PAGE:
Scientists racing to get data from doomed Moon mission

UK scientists are working day and night to get data from the failing Peregrine spacecraft.

UK scientists are working day and night to get data from the failing Peregrine spacecraft. Photo: Astrobotic Technology via AP

UK scientists who helped develop a piece of technology for a private Moon mission are working around the clock to gather data from the spacecraft before it loses power.

The Peregrine Mission One (PM1), built by US space company Astrobotic, blasted into space on Monday but encountered a fuel leak shortly after launch.

In a statement on X, formerly Twitter, the company said its engineers had managed to orient the spacecraft towards the Sun so the solar panel could absorb sunlight and charge its battery.

However it added that the Peregrine’s thrusters, which are supposed to help maintain its flight path, are having to operate “well beyond their expected service life cycles”, to stop the lander from veering.

Dr Simeon Barber, who helped develop a key sensor called the Exospheric Mass Spectrometer, said he and his colleagues are working to maximise the returns from the sensor as “Peregrine faces a limited lifetime”.

The 1.2-tonne probe – about the size of a garden shed – was launched from Cape Canaveral in Florida, with the aim of landing on the Moon on February 23.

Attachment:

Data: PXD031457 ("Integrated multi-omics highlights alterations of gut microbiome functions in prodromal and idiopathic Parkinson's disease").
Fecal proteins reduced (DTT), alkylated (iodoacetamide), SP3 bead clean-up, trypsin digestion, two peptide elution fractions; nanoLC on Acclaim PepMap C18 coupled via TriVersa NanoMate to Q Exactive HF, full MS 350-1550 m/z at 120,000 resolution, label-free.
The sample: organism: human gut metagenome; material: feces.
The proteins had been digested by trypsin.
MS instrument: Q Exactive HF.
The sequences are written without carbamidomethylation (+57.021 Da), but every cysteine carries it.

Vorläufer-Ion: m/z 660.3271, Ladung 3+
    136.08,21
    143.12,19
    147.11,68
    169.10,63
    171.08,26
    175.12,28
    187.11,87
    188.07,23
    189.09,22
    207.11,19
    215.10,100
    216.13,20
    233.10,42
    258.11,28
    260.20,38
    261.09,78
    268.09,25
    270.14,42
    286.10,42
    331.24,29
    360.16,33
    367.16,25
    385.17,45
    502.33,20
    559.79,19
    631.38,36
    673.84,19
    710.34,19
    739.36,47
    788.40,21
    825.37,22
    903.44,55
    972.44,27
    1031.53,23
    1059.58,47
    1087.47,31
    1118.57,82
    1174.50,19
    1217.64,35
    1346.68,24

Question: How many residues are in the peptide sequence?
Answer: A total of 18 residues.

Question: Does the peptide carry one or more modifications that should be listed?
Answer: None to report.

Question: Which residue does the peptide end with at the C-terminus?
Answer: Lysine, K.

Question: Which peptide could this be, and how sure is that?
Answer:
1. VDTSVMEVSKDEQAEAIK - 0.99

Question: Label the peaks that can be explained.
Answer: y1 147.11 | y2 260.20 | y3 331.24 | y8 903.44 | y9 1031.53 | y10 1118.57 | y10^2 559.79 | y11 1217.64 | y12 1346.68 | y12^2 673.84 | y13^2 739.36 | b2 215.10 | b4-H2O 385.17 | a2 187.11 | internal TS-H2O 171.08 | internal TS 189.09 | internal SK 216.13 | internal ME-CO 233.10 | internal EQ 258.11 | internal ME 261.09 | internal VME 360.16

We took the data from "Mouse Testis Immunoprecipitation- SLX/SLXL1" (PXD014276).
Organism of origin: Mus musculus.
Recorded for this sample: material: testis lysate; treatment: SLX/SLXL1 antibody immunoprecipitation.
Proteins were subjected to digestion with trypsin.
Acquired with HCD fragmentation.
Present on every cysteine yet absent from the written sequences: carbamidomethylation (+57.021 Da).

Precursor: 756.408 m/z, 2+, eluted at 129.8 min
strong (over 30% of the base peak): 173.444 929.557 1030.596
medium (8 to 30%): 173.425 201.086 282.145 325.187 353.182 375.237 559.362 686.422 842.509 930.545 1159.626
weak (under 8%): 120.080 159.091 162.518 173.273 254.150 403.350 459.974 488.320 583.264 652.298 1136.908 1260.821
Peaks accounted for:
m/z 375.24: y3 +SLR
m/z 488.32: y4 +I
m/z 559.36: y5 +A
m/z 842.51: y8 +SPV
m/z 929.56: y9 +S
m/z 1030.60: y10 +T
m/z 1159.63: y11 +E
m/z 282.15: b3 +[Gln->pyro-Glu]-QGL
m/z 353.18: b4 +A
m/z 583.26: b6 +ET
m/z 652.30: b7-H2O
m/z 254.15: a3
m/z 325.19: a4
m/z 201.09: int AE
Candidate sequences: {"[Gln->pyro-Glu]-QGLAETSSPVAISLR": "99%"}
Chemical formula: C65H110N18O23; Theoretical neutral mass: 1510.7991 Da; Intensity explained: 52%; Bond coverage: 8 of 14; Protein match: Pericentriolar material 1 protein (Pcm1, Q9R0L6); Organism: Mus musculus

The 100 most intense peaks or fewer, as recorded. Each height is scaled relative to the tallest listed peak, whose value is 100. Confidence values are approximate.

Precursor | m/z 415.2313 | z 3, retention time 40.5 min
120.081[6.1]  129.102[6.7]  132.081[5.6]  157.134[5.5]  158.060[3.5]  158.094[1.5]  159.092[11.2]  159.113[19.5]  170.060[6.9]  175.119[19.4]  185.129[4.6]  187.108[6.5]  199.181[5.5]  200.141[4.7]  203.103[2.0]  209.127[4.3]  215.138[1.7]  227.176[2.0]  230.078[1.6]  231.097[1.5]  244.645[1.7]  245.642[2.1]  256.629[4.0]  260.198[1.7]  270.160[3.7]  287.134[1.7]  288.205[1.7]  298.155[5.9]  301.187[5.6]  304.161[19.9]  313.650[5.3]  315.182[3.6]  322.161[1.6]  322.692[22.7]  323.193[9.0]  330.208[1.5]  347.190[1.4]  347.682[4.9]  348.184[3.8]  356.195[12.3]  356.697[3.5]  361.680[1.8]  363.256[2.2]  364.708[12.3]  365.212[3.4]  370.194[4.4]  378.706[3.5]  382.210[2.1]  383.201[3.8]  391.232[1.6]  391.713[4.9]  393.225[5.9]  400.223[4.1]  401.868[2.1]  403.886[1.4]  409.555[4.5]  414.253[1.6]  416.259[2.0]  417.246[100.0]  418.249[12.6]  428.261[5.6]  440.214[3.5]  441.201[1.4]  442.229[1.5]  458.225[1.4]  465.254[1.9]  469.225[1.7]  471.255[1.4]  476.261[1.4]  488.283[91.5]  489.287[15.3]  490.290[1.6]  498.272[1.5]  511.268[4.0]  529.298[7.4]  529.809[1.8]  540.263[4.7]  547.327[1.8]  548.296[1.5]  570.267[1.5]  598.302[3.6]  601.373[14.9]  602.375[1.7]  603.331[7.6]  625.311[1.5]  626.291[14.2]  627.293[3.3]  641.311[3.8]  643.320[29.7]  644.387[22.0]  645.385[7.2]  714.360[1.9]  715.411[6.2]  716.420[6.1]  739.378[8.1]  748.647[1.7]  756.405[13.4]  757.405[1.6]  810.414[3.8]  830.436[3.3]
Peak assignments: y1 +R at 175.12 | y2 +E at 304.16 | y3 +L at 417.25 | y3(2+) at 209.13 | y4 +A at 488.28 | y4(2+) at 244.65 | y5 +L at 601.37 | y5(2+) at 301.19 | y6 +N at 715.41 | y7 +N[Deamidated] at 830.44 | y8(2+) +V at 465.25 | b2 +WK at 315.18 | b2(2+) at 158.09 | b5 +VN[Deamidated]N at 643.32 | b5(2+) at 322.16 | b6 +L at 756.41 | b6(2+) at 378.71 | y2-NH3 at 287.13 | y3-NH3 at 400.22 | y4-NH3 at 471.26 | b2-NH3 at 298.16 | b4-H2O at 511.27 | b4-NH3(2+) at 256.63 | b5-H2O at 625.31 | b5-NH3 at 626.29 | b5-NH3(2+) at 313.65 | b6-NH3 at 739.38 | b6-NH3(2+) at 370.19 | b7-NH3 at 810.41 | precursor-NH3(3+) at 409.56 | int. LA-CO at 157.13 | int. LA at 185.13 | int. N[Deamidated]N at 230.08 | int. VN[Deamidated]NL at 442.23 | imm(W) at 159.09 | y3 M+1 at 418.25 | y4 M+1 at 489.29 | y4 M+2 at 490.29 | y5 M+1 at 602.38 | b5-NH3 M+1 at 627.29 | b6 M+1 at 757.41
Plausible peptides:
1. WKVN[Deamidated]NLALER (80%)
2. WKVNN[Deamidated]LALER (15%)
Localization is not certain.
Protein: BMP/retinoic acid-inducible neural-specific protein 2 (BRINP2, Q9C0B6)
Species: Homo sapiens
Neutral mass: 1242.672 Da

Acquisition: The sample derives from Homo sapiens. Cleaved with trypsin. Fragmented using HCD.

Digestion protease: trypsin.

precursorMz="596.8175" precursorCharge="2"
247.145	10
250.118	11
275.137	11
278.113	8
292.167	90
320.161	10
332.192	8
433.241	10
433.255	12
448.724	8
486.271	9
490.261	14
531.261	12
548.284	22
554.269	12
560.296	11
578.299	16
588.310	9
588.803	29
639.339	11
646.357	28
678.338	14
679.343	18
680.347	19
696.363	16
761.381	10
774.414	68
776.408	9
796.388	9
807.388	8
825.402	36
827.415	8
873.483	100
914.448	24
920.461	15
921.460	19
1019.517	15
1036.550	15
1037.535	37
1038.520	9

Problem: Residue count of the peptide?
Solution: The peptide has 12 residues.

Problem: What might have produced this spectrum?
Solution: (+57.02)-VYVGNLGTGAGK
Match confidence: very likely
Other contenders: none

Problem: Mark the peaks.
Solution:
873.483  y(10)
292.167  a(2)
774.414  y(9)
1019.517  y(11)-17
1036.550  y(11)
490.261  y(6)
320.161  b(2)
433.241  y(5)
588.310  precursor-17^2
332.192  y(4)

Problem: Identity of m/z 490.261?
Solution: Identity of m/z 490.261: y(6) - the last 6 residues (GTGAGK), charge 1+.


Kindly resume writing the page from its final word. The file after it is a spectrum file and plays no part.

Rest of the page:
But shortly after separating from United Launch Alliance’s Vulcan Centaur rocket, the Astrobotic team found that Peregrine was struggling to achieve a stable position pointing towards the Sun.

The company said there is now less than 40 hours of propellant left before the spacecraft loses power and starts tumbling.

It said: “At this time, the goal is to get Peregrine as close to lunar distance as we can before it loses the ability to maintain its sun-pointing position and subsequently loses power.”

The key aim of the Exospheric Mass Spectrometer was to analyse the thin lunar atmosphere as well as find out more about how water might be moving around the Moon.

Astrobotic is the first of three US companies to send a spacecraft to the Moon as part of Nasa’s Commercial Lunar Payload Services initiative.

Two other commercial ventures – Intuitive Machines and Firefly – have planned missions to the lunar surface this year.


Topics: Moon mission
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